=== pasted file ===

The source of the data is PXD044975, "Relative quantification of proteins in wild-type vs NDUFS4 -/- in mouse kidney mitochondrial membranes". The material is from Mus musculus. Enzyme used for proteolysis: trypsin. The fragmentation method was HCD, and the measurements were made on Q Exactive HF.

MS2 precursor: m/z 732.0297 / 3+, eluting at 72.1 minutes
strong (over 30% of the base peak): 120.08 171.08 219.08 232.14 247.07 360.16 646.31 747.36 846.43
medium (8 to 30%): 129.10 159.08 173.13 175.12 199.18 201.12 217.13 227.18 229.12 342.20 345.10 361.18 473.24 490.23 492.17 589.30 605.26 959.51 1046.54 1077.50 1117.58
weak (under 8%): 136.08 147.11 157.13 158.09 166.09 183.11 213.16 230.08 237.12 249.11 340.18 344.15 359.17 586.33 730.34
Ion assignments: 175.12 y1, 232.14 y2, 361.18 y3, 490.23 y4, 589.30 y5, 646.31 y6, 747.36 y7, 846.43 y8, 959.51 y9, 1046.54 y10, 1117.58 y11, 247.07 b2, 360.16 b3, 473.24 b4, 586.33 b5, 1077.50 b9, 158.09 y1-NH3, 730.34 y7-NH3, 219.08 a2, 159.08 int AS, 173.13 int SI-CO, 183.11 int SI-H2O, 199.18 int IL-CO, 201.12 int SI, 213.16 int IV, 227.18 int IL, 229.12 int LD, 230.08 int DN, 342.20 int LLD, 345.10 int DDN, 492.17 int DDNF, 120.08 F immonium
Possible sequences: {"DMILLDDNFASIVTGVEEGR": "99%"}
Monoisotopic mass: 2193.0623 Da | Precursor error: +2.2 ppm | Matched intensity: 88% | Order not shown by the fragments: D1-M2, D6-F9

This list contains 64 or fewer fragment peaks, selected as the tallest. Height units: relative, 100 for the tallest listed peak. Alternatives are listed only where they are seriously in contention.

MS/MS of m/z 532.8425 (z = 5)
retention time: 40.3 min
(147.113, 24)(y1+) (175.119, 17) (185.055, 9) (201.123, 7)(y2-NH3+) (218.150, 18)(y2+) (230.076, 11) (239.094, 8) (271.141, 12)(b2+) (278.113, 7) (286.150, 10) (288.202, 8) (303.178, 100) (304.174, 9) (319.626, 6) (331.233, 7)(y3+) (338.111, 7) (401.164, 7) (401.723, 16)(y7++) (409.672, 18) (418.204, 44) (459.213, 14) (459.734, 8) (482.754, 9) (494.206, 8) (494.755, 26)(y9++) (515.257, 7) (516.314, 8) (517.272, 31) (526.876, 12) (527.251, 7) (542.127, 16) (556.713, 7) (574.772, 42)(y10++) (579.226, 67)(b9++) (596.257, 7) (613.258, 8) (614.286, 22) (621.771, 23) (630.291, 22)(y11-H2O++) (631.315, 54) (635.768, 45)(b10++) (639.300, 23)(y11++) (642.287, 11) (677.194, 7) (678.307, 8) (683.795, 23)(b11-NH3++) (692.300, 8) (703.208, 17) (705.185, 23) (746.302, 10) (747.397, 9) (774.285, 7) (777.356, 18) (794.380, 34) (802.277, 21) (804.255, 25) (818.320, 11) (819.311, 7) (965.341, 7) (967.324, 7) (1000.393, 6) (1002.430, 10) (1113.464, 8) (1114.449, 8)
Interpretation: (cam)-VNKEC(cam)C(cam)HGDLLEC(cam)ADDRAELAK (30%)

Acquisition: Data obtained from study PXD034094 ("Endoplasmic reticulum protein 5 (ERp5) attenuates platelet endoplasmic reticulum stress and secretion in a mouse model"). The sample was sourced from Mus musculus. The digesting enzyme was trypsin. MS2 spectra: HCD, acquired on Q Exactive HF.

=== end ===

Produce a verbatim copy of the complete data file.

The source of the data is PXD044975, "Relative quantification of proteins in wild-type vs NDUFS4 -/- in mouse kidney mitochondrial membranes". The material is from Mus musculus. Enzyme used for proteolysis: trypsin. The fragmentation method was HCD, and the measurements were made on Q Exactive HF.

MS2 precursor: m/z 732.0297 / 3+, eluting at 72.1 minutes
strong (over 30% of the base peak): 120.08 171.08 219.08 232.14 247.07 360.16 646.31 747.36 846.43
medium (8 to 30%): 129.10 159.08 173.13 175.12 199.18 201.12 217.13 227.18 229.12 342.20 345.10 361.18 473.24 490.23 492.17 589.30 605.26 959.51 1046.54 1077.50 1117.58
weak (under 8%): 136.08 147.11 157.13 158.09 166.09 183.11 213.16 230.08 237.12 249.11 340.18 344.15 359.17 586.33 730.34
Ion assignments: 175.12 y1, 232.14 y2, 361.18 y3, 490.23 y4, 589.30 y5, 646.31 y6, 747.36 y7, 846.43 y8, 959.51 y9, 1046.54 y10, 1117.58 y11, 247.07 b2, 360.16 b3, 473.24 b4, 586.33 b5, 1077.50 b9, 158.09 y1-NH3, 730.34 y7-NH3, 219.08 a2, 159.08 int AS, 173.13 int SI-CO, 183.11 int SI-H2O, 199.18 int IL-CO, 201.12 int SI, 213.16 int IV, 227.18 int IL, 229.12 int LD, 230.08 int DN, 342.20 int LLD, 345.10 int DDN, 492.17 int DDNF, 120.08 F immonium
Possible sequences: {"DMILLDDNFASIVTGVEEGR": "99%"}
Monoisotopic mass: 2193.0623 Da | Precursor error: +2.2 ppm | Matched intensity: 88% | Order not shown by the fragments: D1-M2, D6-F9

This list contains 64 or fewer fragment peaks, selected as the tallest. Height units: relative, 100 for the tallest listed peak. Alternatives are listed only where they are seriously in contention.

MS/MS of m/z 532.8425 (z = 5)
retention time: 40.3 min
(147.113, 24)(y1+) (175.119, 17) (185.055, 9) (201.123, 7)(y2-NH3+) (218.150, 18)(y2+) (230.076, 11) (239.094, 8) (271.141, 12)(b2+) (278.113, 7) (286.150, 10) (288.202, 8) (303.178, 100) (304.174, 9) (319.626, 6) (331.233, 7)(y3+) (338.111, 7) (401.164, 7) (401.723, 16)(y7++) (409.672, 18) (418.204, 44) (459.213, 14) (459.734, 8) (482.754, 9) (494.206, 8) (494.755, 26)(y9++) (515.257, 7) (516.314, 8) (517.272, 31) (526.876, 12) (527.251, 7) (542.127, 16) (556.713, 7) (574.772, 42)(y10++) (579.226, 67)(b9++) (596.257, 7) (613.258, 8) (614.286, 22) (621.771, 23) (630.291, 22)(y11-H2O++) (631.315, 54) (635.768, 45)(b10++) (639.300, 23)(y11++) (642.287, 11) (677.194, 7) (678.307, 8) (683.795, 23)(b11-NH3++) (692.300, 8) (703.208, 17) (705.185, 23) (746.302, 10) (747.397, 9) (774.285, 7) (777.356, 18) (794.380, 34) (802.277, 21) (804.255, 25) (818.320, 11) (819.311, 7) (965.341, 7) (967.324, 7) (1000.393, 6) (1002.430, 10) (1113.464, 8) (1114.449, 8)
Interpretation: (cam)-VNKEC(cam)C(cam)HGDLLEC(cam)ADDRAELAK (30%)

Acquisition: Data obtained from study PXD034094 ("Endoplasmic reticulum protein 5 (ERp5) attenuates platelet endoplasmic reticulum stress and secretion in a mouse model"). The sample was sourced from Mus musculus. The digesting enzyme was trypsin. MS2 spectra: HCD, acquired on Q Exactive HF.